medical tourismLast week, I had the opportunity to attend a health benefits seminar for employers.  It was a great collection of folks: human resources directors, benefits consultants, benefits vendors, practitioners and, of course, potential patients.   During the seminar, there were a number of interesting presentations discussing present challenges and trends.   For  those living in the world of patient care, the good news is that the market and technology will continue to present new opportunities for you to grow and improve.  The bad news is that the market and technology will demand that you evolve quickly or pay steep penalties.  I want to share some of the highlights.

  • From a patient perspective, the future is about access.  We’re already seeing it, the trend toward retail access to healthcare is moving at full speed.  Clinics are appearing in pharmacies, retail strip centers, truck stops, retail stores etc.   Patients are demanding care whenever and wherever they want it.  Wait a week for an appointment?  No way.  Immediate and convenient access is now the norm.  Primary and acute care are at the front-end of this trend – technology and the portability of patient information will extend the trend toward other types of medicine.  The not-too-distant future?  House calls will return with the advent of technology to facilitate telemedicine.  Over ten years ago, I was part of that future with a service called – we were too early.  Stay tuned.
  • One session I attended discussed medical tourism.  In the recent past, I dismissed this trend as way out on the fringe and only associated it with third world medical care with no controls.  Well, there are now groups collecting outcomes data for these options and the notion of flying offshore for specific treatments and procedures may not be as crazy as I once believed.  The data is yielding compelling cost/benefit results for many  who are exploring this as an option.  When you consider the profound impact of international competition on other U.S. industries, this trend could be a sobering reality.
  • There are information services emerging that will allow patients to shop for medical care in much the same way they might shop for home goods.  Think of or eBay.  A real example is Castlight Health (if you are wondering about the future, take a look at their wild IPO from March 14). If you are looking for a particular item, you can search for it and discover multiple suppliers.  You can read reviews, look at ratings information, evaluate how many others have used a particular vendor and interact with that supplier – wherever they are located.   From a medical perspective, this is still immature and not readily available for consumers.  However, corporate groups are now beginning to negotiate with health systems in a similar way to insurance companies and empowering their employees with the ability to shop prices and quality from various healthcare providers.  These employees are able to see price and quality disparities which are, in many cases, significant enough to justify the time and travel expenses to get the care in other states.
  • Back to the clinic.  Think of the traditional medical office.  The patient drives up to the medical office building (which is most likely not in her neighborhood), looks for parking in a large, busy lot and walks into a big lobby area with elevators, glass and steel.  Taking an elevator, the patient goes to the third floor, walks down a corridor and into the medical office waiting room.  Sliding glass dividers separate the office staff from the patients as the patient approaches and begins the check in process.  The office holds multiple exam rooms, offices, a lab area, perhaps a dispensary etc.  Fast forward.  The patient drives to the clinic which is less than five minutes away and located next to her preferred grocery store.  She parks and is in the clinic in fifteen steps.  This clinic is different.  She enters a small area for check-in.  Within minutes, she walks through a door into a single room that serves as exam room that is the entire clinic.  The practitioner folds a hidden Murphy exam bed down while quickly reviewing the patient’s medical record (which she brought with her on a thumb drive) and in seconds is evaluating her ailment.  The examination takes 10 minutes, the ear infection is identified and the patient is handed her antibiotic, pays the entire bill with her credit card and is on her way.  Variations of this theme are being implemented nationally and the impact will continue to be profound.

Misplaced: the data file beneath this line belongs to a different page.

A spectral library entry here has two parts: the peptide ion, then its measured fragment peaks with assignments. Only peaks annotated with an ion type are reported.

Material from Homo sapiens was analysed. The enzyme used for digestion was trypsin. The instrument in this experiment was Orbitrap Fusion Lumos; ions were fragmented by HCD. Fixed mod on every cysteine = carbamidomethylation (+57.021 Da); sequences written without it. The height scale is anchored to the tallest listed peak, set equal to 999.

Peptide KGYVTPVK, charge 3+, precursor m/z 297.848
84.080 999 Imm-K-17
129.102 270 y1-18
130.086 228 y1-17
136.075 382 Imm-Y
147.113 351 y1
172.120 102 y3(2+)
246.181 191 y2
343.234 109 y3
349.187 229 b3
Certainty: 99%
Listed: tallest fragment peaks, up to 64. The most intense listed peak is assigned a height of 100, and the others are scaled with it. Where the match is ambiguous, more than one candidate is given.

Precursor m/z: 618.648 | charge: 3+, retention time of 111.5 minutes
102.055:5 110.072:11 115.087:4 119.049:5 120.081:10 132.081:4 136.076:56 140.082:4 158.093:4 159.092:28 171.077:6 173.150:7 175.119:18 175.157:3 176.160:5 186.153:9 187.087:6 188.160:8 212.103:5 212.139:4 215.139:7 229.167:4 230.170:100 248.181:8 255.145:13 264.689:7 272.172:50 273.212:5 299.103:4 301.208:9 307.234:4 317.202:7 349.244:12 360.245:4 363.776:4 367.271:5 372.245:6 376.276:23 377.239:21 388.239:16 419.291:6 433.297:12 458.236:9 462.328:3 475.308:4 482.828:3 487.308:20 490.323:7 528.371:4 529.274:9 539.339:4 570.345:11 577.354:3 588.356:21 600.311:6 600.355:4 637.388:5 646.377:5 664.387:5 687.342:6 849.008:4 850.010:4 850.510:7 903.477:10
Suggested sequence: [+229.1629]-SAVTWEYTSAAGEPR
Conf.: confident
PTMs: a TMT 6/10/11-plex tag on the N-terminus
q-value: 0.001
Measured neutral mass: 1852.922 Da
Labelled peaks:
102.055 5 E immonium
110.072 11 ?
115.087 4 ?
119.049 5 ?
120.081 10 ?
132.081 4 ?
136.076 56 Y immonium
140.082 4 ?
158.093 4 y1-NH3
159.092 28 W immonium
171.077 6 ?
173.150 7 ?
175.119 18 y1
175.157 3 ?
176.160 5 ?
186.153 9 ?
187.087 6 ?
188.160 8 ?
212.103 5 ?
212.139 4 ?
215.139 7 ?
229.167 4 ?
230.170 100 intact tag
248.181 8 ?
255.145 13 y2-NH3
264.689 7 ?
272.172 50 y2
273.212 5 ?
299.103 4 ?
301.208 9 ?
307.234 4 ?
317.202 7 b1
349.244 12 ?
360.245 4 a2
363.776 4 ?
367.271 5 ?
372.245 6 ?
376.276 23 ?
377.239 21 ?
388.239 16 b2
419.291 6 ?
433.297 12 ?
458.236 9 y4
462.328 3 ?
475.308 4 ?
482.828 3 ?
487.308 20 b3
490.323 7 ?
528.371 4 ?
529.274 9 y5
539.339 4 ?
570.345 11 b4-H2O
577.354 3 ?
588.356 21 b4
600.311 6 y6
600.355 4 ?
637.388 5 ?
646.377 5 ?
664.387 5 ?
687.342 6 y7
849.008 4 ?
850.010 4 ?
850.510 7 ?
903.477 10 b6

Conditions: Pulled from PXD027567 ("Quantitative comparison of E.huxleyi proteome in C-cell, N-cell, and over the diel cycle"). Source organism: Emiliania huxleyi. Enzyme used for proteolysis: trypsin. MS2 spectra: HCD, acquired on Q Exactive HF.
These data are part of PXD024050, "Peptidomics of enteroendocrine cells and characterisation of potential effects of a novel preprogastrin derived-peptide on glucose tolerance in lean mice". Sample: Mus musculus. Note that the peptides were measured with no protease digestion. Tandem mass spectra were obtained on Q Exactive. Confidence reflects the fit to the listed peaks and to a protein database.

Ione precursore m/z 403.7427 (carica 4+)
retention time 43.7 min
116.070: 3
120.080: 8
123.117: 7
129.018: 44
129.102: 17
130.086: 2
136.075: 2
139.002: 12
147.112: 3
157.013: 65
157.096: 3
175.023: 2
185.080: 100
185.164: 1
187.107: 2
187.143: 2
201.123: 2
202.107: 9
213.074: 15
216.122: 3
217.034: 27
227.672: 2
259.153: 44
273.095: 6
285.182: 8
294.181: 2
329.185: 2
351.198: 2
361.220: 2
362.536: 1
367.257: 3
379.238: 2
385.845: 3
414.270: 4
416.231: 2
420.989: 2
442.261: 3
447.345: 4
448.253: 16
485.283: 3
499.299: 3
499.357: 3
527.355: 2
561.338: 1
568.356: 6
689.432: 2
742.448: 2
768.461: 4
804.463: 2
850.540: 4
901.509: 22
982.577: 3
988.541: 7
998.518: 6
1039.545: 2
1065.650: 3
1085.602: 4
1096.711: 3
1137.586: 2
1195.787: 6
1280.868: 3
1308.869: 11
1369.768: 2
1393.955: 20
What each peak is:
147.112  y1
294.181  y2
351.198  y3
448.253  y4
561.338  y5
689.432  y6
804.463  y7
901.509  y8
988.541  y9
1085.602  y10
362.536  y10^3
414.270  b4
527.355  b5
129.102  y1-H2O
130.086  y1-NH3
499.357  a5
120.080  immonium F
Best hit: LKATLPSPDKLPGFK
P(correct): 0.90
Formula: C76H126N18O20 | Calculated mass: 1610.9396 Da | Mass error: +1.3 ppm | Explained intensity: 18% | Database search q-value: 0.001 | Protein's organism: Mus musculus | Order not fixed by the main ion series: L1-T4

A number of arguments can be made for and against these trends.  Regardless of where you stand on these perspectives, the fact remains, things are changing and will continue to change.  Successful innovators will find ways to serve patients with improved access, simplified processes, lower costs, broad services and ancillary products.

Schedule a free claims analysis now.

Let’s Talk now


Betsy Bigler | Mar 7th, 2024
INDIANAPOLIS, March 7, 2024 – Northwind has announced the addition of Tony Purkey as Senior Vice President, Client Strategies. “Demand from our self-funded employer and union clients is driving rapid growth,” said Phillip Berry, CEO. “Tony Purkey joins Northwind at a time when we need high-integrity leaders with expert knowledge in employer-sponsored health and the … more »

continue reading

Voices Lost in the Noise

Phillip Berry | Jan 31st, 2024
In the health benefits world, the mad scramble toward January renewals/starts has subsided and attention has turned to the annual cycle of review necessary to gauge progress. How did we do? The plan review process generally centers on analytics to gauge progress or regress and to identify “areas of opportunity.” Good. The right data with … more »

continue reading